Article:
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video See YouTube video of Janet Kuypers in her 9/2/15 show “Like a Lamb to the Slaughter” in her feature at Poetry At The Gallery Cabaret in Chicago (Canon fs200), with her poems Entering the Lake of Fire, unless it happens to you, Open Book, electromagnetism, an edited version of the poem Everything was Alive and Dying, Death Takes Many Forms, and Under the Sea.
video video See YouTube video of Janet Kuypers in her 9/2/15 show “Like a Lamb to the Slaughter” in her feature at Poetry At The Gallery Cabaret in Chicago (Canon Power Shot), with her poems Entering the Lake of Fire, unless it happens to you, Open Book, electromagnetism, an edited version of her poem Everything was Alive and Dying, Death Takes Many Forms, and Under the Sea.
the “Like a Lamb to the Slaughter” 9/2/15 chapbookthe “Like a Lamb to the Slaughter” 9/2/15 chapbook
Get this poem in the free chapbook
Like a Lamb to the Slaughter

with all of the poems read 9/2/15 at Poetry at the Gallery Cabaret show in Chicago.
video videonot yet rated

See YouTube video 2/4/17
of Janet Kuypers reading her poems “Praying to Idols” and “Unless it Happens to You” at the Bahá’í Faith Center (Canon Power Shot SX700).
video videonot yet rated

See YouTube video 2/4/17
of Janet Kuypers reading her poems “Praying to Idols” and “Unless it Happens to You” at the Bahá’í Faith Center (Canon Power Shot SX60).

unless it happens to you

Janet Kuypers
started 8/20/15 finished 8/21/15

unless it happens to you,
you don’t think it matters,
and you think the violence
just rolls off you like water.

-

After your commute home
you flop on the couch
and grab the remote
to turn on the tv.
See the digital screen
and note how different
digital static looks from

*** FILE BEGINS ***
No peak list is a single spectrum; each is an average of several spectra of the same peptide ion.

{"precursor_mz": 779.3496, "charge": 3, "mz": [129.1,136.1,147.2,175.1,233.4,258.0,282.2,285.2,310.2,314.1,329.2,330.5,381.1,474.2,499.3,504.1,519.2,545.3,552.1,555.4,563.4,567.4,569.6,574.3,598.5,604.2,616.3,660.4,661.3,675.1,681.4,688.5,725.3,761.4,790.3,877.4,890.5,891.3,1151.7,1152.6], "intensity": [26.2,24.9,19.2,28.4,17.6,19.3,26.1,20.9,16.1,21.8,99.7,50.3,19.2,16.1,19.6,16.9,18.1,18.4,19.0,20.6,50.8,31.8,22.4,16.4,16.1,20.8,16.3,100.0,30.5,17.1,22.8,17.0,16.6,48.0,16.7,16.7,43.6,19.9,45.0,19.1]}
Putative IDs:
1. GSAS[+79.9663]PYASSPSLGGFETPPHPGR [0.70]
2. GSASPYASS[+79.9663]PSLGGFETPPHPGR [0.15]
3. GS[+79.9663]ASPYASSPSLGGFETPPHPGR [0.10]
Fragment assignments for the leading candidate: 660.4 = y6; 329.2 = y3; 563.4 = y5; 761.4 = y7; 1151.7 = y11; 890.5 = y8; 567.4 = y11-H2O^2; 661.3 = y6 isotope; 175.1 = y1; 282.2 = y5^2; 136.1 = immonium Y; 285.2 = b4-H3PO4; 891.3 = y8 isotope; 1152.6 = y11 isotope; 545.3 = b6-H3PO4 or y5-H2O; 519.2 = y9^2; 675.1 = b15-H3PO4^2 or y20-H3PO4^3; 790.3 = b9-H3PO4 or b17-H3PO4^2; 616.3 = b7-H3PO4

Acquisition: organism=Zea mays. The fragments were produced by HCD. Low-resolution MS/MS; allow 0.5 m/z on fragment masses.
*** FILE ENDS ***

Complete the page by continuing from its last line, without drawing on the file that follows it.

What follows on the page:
your old cathode ray tube,
then flip to the news.
MSNBC has a talking head
relaying the injustices
of a black man shot dead
during a Ferguson protest,
shot after he pointed a gun
at a police officer.

Click.

Turn to FOX News,
and their talking head
mentions another attack,
a few Marines were killed
defending an outpost
on foreign soil.

You think for a moment
about the men you know
who went to war.
They fought for our country.
You sigh.

Click.

Wait, there has to be something
to relieve my sprits,
some comedy maybe, something,
but —

but watching actors
act like they’re someone else
is the last thing I need,
when that is all
all of us do
every day
already.

So, turn to the laptop,
scan the Internet’s stories.
Hmmm. They’re still
lambasting a dentist
who paid a ton of money
so he could trophy shoot a lion
and feel like a big man.
And the thing is,
people are in an uproar about this,
this one lion’s life is their crusade...
People living in Africa
kill lions for survival.
I’ll bet most of those protesters
still like a burger at lunch,
but forming flesh out of this one lion,
to them is just too unjust.
It’s like they idolize this lion,
like a drawing from the Lion King
and think this killer
is a noble beast.

And I’m sorry,
whether or not
these protesters support war,
I’ll bet they think more
about this one lion
than they ever would
about the death of our Marines.

I stare at my screen.
I don’t want to turn it off.
Because I think I can immerse myself
in other people’s problems
and not think twice about them —
because it doesn’t affect you
unless it happens to you.

All that’s stuck in your head
is the traffic on the expressway